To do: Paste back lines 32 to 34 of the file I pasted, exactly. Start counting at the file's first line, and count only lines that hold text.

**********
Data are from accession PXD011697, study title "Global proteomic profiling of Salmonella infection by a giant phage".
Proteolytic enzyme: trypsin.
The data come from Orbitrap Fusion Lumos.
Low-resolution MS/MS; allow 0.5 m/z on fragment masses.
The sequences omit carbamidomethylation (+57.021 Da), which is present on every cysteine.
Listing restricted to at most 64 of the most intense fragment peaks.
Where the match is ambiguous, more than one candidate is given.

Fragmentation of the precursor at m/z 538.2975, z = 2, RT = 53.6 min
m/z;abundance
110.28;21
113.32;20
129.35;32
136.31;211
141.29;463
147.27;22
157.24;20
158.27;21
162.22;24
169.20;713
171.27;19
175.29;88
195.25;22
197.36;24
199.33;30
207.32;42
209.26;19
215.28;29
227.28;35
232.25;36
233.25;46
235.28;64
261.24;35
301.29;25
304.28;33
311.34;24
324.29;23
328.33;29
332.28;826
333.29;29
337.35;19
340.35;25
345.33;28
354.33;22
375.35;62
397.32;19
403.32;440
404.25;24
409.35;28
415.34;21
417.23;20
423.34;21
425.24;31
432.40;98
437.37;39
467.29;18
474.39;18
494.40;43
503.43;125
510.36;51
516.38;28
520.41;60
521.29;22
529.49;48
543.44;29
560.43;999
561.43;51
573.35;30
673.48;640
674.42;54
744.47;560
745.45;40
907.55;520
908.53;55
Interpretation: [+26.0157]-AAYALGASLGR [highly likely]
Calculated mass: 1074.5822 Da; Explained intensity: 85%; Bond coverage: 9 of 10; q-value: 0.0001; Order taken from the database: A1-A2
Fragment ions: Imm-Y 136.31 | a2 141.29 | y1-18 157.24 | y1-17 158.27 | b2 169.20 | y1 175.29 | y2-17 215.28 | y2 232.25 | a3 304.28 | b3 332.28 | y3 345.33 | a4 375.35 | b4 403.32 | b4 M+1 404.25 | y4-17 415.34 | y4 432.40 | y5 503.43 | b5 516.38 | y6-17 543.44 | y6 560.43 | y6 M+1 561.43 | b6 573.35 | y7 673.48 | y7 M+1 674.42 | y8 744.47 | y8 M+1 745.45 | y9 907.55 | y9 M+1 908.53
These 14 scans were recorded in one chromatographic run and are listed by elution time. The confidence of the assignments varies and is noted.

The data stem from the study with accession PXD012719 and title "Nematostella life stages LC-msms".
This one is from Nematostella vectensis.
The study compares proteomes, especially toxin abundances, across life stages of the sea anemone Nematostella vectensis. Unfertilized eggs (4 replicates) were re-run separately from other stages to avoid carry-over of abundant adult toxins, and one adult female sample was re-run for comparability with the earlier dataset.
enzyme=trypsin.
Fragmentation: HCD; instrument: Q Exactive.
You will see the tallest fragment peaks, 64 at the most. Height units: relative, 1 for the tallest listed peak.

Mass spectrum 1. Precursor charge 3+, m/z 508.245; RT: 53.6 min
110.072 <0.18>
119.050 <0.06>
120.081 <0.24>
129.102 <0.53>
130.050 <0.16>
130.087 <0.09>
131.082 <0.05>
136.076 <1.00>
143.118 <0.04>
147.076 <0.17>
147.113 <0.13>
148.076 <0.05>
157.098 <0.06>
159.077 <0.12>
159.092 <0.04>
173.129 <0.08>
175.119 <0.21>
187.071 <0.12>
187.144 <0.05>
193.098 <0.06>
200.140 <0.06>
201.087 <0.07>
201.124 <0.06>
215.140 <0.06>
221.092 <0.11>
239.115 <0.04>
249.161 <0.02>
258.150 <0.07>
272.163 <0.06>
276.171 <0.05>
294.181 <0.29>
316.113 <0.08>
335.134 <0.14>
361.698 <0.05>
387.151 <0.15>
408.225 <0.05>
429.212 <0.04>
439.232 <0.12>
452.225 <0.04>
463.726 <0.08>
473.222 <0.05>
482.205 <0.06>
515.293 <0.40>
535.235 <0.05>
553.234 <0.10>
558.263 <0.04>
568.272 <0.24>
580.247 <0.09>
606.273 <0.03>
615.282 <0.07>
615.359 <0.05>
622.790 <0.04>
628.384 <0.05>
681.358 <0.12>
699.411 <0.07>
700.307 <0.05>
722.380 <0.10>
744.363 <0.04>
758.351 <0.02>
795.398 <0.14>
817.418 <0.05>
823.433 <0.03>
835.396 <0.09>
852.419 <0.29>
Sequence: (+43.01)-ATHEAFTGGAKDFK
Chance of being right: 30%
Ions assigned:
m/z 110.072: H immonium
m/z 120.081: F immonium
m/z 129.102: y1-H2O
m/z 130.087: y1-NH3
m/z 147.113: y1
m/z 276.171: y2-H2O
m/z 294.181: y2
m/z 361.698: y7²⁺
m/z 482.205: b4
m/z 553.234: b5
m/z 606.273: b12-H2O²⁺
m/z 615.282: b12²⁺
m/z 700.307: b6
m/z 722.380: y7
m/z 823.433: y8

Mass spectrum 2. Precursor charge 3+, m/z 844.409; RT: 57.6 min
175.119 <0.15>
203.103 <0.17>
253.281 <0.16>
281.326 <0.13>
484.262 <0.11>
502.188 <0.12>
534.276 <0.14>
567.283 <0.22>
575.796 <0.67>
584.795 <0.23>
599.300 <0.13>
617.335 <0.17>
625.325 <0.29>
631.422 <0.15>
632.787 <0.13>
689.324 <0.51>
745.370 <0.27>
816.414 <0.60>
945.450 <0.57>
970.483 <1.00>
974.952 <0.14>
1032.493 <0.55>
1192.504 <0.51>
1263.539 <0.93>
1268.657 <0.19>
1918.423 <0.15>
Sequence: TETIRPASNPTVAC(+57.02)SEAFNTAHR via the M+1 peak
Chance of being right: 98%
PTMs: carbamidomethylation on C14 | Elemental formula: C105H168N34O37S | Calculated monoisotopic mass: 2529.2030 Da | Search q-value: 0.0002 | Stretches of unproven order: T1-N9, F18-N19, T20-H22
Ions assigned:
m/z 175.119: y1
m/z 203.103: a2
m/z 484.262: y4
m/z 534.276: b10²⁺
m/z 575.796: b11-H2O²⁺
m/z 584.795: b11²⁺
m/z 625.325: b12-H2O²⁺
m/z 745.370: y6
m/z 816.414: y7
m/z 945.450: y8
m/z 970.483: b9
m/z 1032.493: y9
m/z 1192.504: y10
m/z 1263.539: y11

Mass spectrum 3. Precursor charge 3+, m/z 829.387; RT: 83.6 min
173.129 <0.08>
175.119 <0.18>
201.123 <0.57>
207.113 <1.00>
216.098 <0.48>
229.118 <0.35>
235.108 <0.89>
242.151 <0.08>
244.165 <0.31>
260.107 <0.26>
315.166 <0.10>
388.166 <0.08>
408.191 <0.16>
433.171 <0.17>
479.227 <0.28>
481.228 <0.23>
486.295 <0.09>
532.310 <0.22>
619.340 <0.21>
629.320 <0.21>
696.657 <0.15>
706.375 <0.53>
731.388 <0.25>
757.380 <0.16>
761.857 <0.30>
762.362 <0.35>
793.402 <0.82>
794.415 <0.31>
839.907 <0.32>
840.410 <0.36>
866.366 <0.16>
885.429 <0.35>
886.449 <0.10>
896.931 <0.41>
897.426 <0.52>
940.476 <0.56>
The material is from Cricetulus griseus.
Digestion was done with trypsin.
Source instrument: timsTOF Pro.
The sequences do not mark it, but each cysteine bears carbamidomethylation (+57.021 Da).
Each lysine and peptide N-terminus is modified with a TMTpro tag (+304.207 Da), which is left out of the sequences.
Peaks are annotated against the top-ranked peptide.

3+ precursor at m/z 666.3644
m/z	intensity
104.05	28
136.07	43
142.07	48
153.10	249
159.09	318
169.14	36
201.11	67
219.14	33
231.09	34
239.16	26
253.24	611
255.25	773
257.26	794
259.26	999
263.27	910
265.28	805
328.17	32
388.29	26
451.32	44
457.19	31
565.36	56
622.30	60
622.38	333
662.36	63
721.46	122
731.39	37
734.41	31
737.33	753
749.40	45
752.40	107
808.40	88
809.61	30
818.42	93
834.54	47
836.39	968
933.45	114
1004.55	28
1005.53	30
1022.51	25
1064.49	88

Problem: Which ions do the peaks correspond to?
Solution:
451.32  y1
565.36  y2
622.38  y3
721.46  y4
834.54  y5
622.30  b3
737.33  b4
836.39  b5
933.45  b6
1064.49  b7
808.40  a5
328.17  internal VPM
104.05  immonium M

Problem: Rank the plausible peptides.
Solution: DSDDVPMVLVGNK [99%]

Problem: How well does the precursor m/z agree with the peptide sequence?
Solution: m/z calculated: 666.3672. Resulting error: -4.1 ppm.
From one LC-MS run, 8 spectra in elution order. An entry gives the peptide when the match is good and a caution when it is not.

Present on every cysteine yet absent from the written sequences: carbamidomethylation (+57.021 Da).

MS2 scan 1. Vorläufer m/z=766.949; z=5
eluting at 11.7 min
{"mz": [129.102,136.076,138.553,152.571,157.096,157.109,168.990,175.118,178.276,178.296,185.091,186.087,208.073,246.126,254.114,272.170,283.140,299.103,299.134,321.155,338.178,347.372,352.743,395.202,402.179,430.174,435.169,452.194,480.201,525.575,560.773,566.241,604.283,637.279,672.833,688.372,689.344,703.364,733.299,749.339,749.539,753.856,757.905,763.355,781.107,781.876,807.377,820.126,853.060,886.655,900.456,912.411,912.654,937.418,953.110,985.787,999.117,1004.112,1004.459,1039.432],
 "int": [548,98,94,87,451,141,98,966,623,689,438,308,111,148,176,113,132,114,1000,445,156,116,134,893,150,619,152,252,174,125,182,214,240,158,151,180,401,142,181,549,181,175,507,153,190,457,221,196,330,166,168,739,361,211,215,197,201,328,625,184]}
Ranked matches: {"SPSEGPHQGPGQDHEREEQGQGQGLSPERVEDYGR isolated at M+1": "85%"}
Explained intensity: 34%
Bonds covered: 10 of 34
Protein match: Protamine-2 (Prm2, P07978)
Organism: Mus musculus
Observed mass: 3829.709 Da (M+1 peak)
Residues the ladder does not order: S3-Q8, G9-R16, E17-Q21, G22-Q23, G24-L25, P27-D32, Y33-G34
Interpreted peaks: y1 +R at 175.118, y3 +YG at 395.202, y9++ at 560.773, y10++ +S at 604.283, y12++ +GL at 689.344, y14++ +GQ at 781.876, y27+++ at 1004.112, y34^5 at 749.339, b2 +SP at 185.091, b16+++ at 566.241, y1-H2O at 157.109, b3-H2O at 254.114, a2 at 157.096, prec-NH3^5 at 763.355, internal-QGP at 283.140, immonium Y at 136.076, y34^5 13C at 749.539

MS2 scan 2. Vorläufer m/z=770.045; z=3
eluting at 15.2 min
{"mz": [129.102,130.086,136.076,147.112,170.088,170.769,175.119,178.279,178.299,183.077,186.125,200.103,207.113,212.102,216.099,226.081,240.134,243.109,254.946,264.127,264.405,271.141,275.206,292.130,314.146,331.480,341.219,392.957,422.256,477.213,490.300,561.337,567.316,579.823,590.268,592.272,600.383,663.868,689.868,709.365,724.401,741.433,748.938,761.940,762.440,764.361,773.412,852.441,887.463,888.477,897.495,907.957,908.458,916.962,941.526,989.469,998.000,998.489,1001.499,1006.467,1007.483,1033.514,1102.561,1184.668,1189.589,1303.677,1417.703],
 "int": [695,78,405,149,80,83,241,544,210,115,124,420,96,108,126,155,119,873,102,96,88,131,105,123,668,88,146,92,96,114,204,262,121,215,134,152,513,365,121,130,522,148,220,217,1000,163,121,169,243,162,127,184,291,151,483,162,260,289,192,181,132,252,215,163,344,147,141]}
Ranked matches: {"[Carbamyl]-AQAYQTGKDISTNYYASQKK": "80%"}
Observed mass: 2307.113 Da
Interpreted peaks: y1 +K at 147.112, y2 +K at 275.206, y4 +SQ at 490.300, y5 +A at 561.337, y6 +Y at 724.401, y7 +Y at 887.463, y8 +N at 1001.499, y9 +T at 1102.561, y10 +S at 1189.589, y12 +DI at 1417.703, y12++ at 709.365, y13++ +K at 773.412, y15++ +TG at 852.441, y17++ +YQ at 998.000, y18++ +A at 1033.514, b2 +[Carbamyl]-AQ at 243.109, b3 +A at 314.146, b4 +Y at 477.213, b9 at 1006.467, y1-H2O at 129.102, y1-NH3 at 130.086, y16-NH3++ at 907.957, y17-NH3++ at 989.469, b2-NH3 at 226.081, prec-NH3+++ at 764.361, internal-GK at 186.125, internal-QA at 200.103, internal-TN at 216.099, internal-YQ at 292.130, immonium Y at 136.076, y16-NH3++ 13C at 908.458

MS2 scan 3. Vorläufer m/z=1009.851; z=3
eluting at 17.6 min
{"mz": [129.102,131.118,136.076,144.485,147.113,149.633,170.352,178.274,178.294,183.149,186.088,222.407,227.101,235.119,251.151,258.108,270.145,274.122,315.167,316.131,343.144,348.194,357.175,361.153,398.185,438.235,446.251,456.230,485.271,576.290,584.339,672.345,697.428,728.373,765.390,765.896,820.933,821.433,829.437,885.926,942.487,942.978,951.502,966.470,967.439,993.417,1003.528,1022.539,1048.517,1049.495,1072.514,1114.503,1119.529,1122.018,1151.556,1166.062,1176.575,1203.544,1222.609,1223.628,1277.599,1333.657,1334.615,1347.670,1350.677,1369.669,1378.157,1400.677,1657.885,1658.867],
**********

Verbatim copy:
261.24;35
301.29;25
304.28;33